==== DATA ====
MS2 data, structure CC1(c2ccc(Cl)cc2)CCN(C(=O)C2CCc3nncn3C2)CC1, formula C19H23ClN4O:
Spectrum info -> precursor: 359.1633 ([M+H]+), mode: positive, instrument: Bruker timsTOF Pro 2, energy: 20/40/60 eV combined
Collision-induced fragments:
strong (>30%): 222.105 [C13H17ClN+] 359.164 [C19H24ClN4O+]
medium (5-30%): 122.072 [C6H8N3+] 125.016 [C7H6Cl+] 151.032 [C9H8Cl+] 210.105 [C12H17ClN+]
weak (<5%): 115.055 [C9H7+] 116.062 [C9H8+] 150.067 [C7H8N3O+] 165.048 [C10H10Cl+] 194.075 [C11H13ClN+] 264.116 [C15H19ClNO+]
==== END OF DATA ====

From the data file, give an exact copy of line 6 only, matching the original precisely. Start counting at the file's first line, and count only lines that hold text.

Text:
weak (<5%): 115.055 [C9H7+] 116.062 [C9H8+] 150.067 [C7H8N3O+] 165.048 [C10H10Cl+] 194.075 [C11H13ClN+] 264.116 [C15H19ClNO+]